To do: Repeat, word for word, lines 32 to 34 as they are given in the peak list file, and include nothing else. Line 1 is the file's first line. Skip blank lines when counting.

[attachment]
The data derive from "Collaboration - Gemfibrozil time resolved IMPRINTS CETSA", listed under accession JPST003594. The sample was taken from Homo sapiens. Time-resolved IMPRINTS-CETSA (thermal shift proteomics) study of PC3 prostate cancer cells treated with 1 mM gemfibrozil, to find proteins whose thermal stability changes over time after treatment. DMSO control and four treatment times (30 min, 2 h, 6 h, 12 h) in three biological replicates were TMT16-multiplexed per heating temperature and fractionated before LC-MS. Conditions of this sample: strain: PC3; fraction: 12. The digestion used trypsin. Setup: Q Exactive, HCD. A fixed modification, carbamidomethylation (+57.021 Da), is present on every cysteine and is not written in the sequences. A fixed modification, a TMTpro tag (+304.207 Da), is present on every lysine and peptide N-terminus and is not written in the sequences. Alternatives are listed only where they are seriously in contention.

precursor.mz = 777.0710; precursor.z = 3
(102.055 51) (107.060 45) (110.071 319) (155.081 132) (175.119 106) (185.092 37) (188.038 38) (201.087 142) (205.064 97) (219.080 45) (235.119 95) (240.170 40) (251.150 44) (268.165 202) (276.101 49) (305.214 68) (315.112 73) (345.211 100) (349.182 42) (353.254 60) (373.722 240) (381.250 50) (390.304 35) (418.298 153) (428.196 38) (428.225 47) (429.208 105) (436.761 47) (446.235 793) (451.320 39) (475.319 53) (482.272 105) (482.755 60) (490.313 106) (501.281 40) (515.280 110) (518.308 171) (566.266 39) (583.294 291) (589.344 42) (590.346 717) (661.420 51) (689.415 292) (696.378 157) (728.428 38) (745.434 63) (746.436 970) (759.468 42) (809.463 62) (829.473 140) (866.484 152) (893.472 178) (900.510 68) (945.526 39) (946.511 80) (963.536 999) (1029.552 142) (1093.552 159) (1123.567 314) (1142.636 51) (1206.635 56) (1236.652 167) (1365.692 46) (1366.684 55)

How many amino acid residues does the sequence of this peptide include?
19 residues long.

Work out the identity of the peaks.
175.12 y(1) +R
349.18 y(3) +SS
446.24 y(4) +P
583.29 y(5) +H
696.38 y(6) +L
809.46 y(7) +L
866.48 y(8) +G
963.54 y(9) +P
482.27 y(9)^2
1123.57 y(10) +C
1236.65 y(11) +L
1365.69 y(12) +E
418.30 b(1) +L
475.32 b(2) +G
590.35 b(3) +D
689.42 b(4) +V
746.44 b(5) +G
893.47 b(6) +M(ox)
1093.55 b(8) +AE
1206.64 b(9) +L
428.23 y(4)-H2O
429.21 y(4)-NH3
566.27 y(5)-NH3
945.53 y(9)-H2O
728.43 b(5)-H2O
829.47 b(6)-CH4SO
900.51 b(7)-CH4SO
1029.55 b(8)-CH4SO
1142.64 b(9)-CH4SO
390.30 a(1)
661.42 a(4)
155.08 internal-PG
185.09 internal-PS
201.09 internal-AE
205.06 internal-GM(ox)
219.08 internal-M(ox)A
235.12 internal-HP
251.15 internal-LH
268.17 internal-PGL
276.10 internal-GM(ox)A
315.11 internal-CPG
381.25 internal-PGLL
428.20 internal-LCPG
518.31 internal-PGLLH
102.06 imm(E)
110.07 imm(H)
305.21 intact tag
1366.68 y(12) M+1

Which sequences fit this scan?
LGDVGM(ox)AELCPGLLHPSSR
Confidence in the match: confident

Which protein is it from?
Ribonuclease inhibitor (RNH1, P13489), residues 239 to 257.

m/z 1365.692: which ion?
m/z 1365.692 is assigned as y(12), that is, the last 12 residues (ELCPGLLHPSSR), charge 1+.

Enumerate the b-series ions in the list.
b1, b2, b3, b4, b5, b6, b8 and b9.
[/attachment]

829.47 b(6)-CH4SO
900.51 b(7)-CH4SO
1029.55 b(8)-CH4SO